How Estonia Participates in the Eastern Partnership Programme


The Eastern Partnership programme includes the European Union and six countries located in Eastern Europe and the Caucasus. The Partnership is to bring the Eastern “Six” closer to the Union through development of export, and implementation of European values and standards in local institutions and societies. This time let’s take a look “from the other perspective” and see how EU states manage the project.

Being unobtrusive

When compared with EaP states, Estonia would be in the rear as the smallest in this compilation. How such a small country – with a population of scarcely 1.34 million – can support, or influence, a big state as Ukraine, who opens the size ranking? The answer lays in the power gained in 2004 – the effect of joining the EU, and also experience learned from the process of reforming both the political system and economy. Estonia is eager to share its technological achievements in modern coding, CS, IT and e-administration. Moreover, this EU country smoothly cooperates with EaP states, mainly through the Estonian Centre of Eastern Partnership, also thanks to bilateral agreements with Tbilisi, Chisinau and Kiev, started several years prior the EaP inaugurations.

Estonian Center of Eastern Partnership

Tallinn’s activity did not appear out of nowhere. Long before the initiation of the EaP programme, Estonia had been cooperating with countries of this region in fields that later became the core of the Partnership. According to the website of the Estonian Foreign Ministry, for the last decade Estonians have trained ca. 200 civil servants from EaP states, and also advised on economy, social and administration reforms, among others. We could say that in a way the EaP allowed to “Unionize” the existing collaboration.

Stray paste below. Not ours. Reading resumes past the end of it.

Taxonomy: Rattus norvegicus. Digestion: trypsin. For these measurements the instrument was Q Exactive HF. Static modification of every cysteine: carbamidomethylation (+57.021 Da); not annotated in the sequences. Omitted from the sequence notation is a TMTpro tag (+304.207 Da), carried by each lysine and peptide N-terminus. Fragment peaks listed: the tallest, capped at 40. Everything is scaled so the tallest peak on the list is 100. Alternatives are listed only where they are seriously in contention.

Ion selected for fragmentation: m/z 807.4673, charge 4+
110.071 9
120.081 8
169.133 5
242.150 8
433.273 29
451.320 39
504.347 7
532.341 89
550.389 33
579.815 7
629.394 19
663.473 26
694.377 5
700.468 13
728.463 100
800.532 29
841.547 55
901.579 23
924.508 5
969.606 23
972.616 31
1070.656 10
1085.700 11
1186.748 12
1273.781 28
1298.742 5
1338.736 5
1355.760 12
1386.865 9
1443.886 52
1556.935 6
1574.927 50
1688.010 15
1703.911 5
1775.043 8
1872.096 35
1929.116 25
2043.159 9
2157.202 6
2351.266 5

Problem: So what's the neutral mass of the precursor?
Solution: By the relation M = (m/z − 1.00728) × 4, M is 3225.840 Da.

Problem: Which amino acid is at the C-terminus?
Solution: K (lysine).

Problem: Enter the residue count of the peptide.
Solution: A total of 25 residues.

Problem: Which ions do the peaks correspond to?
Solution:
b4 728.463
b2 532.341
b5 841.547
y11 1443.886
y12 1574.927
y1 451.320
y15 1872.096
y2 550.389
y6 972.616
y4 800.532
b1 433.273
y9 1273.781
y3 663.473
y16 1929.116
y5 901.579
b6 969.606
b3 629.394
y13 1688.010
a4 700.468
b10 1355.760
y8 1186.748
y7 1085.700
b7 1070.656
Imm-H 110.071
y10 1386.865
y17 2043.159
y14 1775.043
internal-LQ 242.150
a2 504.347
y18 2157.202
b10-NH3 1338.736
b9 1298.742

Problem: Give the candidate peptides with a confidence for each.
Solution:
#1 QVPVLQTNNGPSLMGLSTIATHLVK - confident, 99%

The Estonian Center of Eastern Partnership (ECEaP), based on resources of the Estonian School of Diplomacy and with financial and content support of the Estonian Ministry of Foreign Affairs, was opened in January 2011. First of all, the ECEaP activities include scholarships and trainings. The latter are dedicated to medium and high-ranking administrative officials, all in order to strengthen local public administration and its ability to cooperate with EU institutions. The Center supports and advise on state structures development, transformation process, reforms, etc. Trainings are short; an average one lasts a week and takes place in Tallinn as well as in partner countries, organized at their request. The scholarships that the ECEaP offer are for young diplomats, civil servants and civil society activists and function within the frames of the postgraduate study course “International Relations and European Integration” at the Estonian School of Diplomacy. The third key element of the ECEaP’s activity is organisation of lectures and conferences in addition to publishing studies and researches on the issues concerning the Partnership, which you can read in Eastern Partnership Review available on the Center’s website.

Bilateral cooperation

In the period preceding the initiation of the EaP, the better part of aid from Estonia was directed to Georgia, Moldova and Ukraine. The support that was going to Belarus was decidedly smaller, and a geographical distance between Estonia and such countries as Armenia and Azerbaijan kept it limited as well. Along with development of the programme, the aid was supposed to be divided more proportionally among the partner states. But Georgia remains the apple of Estonia’s eye. Suffice it to say that it was Martin Laar – the twice Prime Minister of Estonia and a father of economic reforms which resulted in Estonia’s dynamic development – who was the adviser to Georgia. Tallinn backs transatlantic and European aspiration of Tbilisi. Moreover, it supports Georgia with rebuilding of the country through development assistance.